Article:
• Star Trek: Voyager. Seska, the Cardassian who was disguised as a Bajoran claimed to have stolen Commander Chakotay's DNA and impregnated herself with the child. It was revealed at the end of the story arc to be the child of her new lover, the Kazon Culluh (originally it apparently was supposed to be Chakotay's, but the producers changed the baby's parentage because they weren't interested in having Chakotay raise a kid for the rest of the series and because they couldn't have him callously abandon his own son).
  • The Young and the Restless: Jack Abbott turns out to have one of these when the son he conceived with a Vietnamese woman during his service in the war comes to Genoa City looking for him.


  • In the Cole Porter musical Anything Goes, several characters (Reno, Billy and Moon) are trying to break up the impending wedding of Hope, who Billy is in love with, and Lord Evelyn Oakleigh, who is in love with Reno. At one point, Evelyn mentions that he had an affair with a Chinese girl named Plum Blossom. In the finale, Reno, Billy and Moon dress up in Chinese costumes and bad accents to break up the wedding. This leads to several great lines, including "Lord Evelyn take Plum Blossom into rice paddy and bring back Plum Tart. Pretty soon, along come Little Plum Pudding... *baby-rocking motion*" This prompts Hope to break off her wedding with Evelyn, and offer herself to Billy (aka "Plum Blossom's Uncle"), who insists that Evelyn "join club and right wrong done poor Plum Blossom." Evelyn takes the hint, proposes to Reno, and a double wedding ensues. Can have unfortunate implications, depending on how it's staged, and how much Billy and Moon ham it up with their accents.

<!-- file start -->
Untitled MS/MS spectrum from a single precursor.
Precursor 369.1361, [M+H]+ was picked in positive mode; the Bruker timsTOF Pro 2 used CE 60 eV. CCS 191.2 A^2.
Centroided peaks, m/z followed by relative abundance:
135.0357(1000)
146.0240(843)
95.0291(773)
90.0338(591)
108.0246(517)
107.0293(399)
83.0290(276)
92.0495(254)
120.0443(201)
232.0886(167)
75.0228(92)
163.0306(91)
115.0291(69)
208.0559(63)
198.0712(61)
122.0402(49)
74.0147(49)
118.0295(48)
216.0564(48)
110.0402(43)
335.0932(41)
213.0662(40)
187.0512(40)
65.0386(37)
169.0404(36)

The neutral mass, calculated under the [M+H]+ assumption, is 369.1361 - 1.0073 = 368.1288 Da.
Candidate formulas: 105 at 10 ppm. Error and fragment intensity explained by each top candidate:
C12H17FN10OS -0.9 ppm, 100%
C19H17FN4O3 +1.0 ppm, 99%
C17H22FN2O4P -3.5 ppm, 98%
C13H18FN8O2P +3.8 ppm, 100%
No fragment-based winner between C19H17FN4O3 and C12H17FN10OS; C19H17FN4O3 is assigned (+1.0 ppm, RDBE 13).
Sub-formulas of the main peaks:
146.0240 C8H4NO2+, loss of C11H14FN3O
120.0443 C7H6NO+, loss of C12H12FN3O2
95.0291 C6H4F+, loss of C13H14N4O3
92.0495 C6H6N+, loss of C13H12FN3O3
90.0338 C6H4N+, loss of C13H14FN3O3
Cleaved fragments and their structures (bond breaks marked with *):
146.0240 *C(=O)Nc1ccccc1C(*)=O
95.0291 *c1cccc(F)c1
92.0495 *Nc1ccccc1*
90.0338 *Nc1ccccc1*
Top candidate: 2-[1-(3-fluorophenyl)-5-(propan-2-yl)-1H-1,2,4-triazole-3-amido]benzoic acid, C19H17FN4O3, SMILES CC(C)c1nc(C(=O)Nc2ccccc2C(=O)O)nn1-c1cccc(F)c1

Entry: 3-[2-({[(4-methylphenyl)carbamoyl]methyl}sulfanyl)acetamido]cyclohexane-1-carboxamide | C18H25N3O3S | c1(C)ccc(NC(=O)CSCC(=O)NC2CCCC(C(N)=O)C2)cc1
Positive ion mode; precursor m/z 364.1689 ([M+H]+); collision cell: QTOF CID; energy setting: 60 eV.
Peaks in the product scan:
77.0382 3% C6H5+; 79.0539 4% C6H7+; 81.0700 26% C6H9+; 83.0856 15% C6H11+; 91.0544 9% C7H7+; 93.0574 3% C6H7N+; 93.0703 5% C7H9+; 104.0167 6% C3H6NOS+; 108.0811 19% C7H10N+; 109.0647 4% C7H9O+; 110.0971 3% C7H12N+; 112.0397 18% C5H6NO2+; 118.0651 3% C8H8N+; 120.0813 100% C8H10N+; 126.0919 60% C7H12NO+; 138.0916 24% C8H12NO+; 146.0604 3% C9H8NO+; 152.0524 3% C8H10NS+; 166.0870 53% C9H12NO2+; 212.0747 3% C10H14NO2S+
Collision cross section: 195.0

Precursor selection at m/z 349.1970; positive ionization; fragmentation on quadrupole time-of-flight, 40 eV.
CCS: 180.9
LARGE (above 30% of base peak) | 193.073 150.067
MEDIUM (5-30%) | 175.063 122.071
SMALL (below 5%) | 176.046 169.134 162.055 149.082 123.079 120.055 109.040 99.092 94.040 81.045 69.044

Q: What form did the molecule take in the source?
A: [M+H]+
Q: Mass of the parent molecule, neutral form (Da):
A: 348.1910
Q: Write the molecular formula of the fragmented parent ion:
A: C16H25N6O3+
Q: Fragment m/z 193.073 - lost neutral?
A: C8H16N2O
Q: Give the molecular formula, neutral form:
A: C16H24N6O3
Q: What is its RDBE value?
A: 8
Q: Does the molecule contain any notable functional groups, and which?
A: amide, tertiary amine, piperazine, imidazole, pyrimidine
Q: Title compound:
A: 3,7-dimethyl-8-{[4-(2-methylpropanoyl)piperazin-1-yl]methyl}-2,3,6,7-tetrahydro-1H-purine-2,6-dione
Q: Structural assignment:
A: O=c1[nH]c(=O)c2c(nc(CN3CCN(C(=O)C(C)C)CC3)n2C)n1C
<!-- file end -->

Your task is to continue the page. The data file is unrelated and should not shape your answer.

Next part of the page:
• Madame Butterfly deconstructs this trope by having the mother as the main character, and showing how her life gets ruined when the white man forgets about her and marries an American woman.
  • Subverted in M. Butterfly: Not only was there not a baby to begin with, but the mother was actually a man Disguised in Drag.
  • The children resulting from these chance unions are the entire focus of the song "Bui Doi" from Miss Saigon.

    Western Animation 
  • In King of the Hill, Cotton had a romance with a Japanese nurse, Michiko, during the final days of World War II. Unlike the usual connotations of this trope where one of the lovers is using the other, their romance was real and Michiko is the only woman Cotton truly loved and respected. In the two-parter "Returning Japanese," the Hill family travels to Japan so that Cotton can reconnect with his old love, and it turned out he fathered a child with her, Hank's older half-brother Junichiro.
  • Just like the comics, Young Justice (2010) does this with Red Arrow and Cheshire. In the Time Skip between Season 1 and 2, they did the dirty, Cheshire got pregnant, and she reveals the existence of Lian to her baby daddy in Season 2. Though they make an effort to be good parents to Lian together, in Season 3, Cheshire apparently left them during the Time Skip and returned to being a supervillain (one reason is that she thought Lian deserved a better mother, but it's implied she was also blackmailed).
    • Season 3 also reveals Talia had a baby — likely Damian with Bruce.